Are consistent voice and style everything for literary success?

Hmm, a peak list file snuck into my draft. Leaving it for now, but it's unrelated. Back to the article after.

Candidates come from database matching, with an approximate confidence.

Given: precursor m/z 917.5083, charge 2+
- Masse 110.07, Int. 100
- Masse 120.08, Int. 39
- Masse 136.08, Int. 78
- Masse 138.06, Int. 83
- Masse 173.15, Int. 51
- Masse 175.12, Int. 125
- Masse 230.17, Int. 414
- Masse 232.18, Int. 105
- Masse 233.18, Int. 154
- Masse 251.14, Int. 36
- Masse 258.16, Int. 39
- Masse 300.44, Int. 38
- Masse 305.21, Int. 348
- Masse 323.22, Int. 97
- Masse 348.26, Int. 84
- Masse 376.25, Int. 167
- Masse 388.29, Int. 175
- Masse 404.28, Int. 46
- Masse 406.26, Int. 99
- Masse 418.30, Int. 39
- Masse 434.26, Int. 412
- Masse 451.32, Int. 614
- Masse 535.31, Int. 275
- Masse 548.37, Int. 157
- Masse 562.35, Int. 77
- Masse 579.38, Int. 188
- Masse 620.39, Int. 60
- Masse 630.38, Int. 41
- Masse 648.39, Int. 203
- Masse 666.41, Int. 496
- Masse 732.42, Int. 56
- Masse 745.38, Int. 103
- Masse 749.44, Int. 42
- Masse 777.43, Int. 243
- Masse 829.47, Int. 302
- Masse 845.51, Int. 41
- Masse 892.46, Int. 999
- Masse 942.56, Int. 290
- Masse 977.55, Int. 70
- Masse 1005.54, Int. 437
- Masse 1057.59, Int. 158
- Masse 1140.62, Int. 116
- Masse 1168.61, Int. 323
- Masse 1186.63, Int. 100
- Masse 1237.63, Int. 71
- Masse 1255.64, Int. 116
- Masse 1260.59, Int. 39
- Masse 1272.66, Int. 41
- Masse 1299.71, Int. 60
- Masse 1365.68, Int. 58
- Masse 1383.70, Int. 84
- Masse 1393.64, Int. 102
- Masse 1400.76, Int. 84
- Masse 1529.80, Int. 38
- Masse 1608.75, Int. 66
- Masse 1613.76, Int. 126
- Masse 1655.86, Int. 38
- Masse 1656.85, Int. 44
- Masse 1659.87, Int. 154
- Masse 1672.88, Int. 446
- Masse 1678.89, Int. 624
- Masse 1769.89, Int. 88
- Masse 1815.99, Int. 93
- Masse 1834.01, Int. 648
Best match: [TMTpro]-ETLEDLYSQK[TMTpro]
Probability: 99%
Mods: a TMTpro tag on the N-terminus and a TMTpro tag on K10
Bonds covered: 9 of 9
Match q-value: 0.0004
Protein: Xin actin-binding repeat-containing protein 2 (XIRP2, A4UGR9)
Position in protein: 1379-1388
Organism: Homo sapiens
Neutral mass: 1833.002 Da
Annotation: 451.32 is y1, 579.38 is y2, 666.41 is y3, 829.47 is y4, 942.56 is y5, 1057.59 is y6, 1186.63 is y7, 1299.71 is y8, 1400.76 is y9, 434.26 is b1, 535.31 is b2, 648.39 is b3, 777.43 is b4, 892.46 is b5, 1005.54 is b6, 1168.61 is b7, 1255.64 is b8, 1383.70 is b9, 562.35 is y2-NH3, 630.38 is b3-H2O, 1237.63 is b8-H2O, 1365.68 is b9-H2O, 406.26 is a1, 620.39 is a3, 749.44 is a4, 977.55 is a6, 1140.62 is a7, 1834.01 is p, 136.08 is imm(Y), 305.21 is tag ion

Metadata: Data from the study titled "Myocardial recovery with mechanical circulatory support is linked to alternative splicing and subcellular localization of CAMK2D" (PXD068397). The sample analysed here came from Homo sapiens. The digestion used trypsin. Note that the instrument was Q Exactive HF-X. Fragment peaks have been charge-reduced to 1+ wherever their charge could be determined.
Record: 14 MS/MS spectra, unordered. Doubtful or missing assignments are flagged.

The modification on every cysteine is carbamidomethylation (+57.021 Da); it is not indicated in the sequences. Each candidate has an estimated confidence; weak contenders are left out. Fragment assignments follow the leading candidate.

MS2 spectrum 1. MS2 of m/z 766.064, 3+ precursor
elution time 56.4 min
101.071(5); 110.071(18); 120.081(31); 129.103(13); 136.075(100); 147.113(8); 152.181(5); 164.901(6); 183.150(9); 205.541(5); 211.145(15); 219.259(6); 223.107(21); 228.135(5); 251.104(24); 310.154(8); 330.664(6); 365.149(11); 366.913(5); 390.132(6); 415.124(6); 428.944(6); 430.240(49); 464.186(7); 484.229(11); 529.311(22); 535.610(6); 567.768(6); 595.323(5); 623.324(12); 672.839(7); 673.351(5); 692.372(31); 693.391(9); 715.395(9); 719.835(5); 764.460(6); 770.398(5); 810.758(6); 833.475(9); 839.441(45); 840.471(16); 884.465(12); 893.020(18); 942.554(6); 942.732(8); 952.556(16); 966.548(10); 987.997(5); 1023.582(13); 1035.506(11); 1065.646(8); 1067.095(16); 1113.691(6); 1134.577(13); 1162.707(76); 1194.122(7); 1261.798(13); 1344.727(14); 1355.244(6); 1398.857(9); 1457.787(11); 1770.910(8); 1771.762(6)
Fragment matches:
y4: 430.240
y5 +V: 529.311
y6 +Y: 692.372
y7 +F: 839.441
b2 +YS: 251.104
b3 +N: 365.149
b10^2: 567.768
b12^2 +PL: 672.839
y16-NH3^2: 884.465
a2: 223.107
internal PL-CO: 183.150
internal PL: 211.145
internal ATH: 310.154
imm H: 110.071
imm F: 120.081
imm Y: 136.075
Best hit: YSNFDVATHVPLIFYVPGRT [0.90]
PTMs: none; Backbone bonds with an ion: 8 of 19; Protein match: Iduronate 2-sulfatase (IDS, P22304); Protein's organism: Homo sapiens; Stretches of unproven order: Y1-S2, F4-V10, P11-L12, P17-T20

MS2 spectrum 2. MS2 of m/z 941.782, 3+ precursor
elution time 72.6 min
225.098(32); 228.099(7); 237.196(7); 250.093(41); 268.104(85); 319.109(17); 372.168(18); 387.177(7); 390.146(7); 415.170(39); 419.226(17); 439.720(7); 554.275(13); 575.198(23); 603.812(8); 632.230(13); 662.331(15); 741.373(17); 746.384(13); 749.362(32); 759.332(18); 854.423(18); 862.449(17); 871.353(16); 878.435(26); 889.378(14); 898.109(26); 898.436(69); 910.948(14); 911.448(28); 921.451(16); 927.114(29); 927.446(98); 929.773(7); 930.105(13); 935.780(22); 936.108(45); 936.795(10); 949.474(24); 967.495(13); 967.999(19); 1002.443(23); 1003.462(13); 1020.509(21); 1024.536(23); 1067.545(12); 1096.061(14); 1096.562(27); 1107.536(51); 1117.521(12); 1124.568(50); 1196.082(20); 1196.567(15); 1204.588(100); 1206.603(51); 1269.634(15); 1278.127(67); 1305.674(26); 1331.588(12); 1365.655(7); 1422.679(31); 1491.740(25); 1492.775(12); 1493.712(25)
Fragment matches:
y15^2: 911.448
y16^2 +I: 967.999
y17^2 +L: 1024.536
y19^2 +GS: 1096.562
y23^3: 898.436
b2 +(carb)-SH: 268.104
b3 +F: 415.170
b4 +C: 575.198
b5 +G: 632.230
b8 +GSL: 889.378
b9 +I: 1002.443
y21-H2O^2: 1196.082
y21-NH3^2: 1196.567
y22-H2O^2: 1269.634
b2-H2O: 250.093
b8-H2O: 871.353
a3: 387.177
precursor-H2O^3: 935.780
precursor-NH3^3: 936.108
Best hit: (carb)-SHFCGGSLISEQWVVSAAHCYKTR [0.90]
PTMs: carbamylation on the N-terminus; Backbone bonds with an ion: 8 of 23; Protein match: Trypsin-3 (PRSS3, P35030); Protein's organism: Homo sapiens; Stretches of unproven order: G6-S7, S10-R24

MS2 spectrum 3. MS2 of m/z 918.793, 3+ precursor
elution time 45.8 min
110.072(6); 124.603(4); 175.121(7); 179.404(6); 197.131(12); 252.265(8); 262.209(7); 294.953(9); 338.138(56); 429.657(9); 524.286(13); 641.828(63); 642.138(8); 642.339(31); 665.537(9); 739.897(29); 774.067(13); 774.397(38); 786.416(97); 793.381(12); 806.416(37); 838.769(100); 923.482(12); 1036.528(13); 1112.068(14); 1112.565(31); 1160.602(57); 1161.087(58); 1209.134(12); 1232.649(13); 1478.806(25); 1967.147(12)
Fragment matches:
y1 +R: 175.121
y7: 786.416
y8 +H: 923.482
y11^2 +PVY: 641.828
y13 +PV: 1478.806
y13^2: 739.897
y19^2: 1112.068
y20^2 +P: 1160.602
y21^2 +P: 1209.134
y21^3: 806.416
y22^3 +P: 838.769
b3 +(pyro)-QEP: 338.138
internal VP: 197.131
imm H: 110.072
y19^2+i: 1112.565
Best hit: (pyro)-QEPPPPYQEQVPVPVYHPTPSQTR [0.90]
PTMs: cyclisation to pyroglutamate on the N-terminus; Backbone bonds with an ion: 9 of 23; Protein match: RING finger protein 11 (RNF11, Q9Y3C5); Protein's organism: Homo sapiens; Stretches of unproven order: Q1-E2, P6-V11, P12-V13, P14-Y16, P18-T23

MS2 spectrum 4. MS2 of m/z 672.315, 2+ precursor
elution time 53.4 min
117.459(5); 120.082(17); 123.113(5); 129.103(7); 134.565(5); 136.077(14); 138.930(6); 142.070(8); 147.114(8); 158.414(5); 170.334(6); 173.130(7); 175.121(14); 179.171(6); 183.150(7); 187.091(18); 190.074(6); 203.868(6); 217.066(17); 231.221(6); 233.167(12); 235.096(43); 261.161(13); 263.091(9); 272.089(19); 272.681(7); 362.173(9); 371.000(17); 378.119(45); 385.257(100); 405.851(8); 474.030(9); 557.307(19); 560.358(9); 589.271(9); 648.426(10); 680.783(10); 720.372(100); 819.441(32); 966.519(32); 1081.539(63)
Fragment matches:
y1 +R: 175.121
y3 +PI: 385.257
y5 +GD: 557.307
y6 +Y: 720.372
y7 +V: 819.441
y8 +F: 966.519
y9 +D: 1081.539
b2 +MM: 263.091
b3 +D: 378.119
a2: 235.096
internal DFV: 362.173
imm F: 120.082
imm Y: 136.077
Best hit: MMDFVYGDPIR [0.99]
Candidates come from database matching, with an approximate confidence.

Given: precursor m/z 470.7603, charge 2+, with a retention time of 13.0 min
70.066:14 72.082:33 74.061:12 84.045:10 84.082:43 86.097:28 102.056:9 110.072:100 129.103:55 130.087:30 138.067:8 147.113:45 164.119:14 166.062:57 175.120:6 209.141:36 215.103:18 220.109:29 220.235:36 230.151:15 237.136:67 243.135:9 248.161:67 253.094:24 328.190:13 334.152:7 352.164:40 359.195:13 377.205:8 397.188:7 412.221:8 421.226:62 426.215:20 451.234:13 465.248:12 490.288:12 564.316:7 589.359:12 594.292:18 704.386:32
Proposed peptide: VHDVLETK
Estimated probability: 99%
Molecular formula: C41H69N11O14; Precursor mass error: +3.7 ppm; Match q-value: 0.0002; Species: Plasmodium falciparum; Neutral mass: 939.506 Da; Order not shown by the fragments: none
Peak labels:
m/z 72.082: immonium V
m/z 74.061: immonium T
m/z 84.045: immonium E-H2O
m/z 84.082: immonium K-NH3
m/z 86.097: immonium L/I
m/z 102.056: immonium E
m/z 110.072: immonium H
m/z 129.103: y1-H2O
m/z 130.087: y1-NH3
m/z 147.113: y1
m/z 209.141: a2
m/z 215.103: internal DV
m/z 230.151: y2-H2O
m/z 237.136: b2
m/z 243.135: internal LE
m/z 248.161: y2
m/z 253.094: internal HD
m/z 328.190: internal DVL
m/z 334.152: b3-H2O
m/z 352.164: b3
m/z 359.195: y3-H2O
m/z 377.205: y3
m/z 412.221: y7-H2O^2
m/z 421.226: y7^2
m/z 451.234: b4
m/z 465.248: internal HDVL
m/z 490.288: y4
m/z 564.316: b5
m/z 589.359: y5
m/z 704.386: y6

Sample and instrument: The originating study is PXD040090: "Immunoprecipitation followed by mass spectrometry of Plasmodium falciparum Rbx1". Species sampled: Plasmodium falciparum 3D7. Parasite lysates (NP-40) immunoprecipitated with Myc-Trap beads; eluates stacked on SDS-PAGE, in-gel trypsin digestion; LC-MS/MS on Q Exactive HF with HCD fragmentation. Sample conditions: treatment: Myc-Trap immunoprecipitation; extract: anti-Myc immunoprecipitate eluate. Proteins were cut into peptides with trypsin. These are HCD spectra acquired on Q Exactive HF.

Any writer I can think with a substantial reputation, going as far back as you want to go, has had a style and voice, and often themes and topics as well, that remained consistent over their entire body of work. Pick up any book without seeing the author’s name and you won’t have any trouble recognizing Louise Erdrich, Jack Kerouac, Dorothy Parker, Ernest Hemingway, Doris Lessing, Raymond Carver, Jayne Anne Phillips, Franz Kafka, Jane Eyre, Anton Chekov – the list goes on and on. Their distinctive voices were an important element in earning them a reputation in the first place, of course. Now we have a book market where writers are expected to market not just their books, but themselves as writers. Publishers want writers who will follow a successful book with another just like it. We are expected to build an audience with blogs and tweets and Facebook and whatever other social networking schemes are popular to create a readymade audience for our next book. I have a hard time with this because I date way way back to a time when it was considered tacky for a serious writer to promote herself – but that’s beside the main point of this post. I vary from the normal pattern in that I change voice and style depending on what it is I am writing. I have two books in progress that are as different from each other as Charles Bukowski is from Katherine Anne Porter. And both of them are extremely different from my first published novel. My published short stories vary just as greatly. I’m concerned that in today’s market this may be a handicap in getting agents and publishers interested in my new books. (Even if it is, I won’t change my tack. I know who I am as a writer, and am not going to change that.) I’m curious if anybody on She Writes is faced with the same concern. I’d also like to know if anyone can think of a major writer who does NOT follow the consistency rule. What do you have to say about all this? I'm especially interested in hearing the opinions of agents, but everyone's input is invited.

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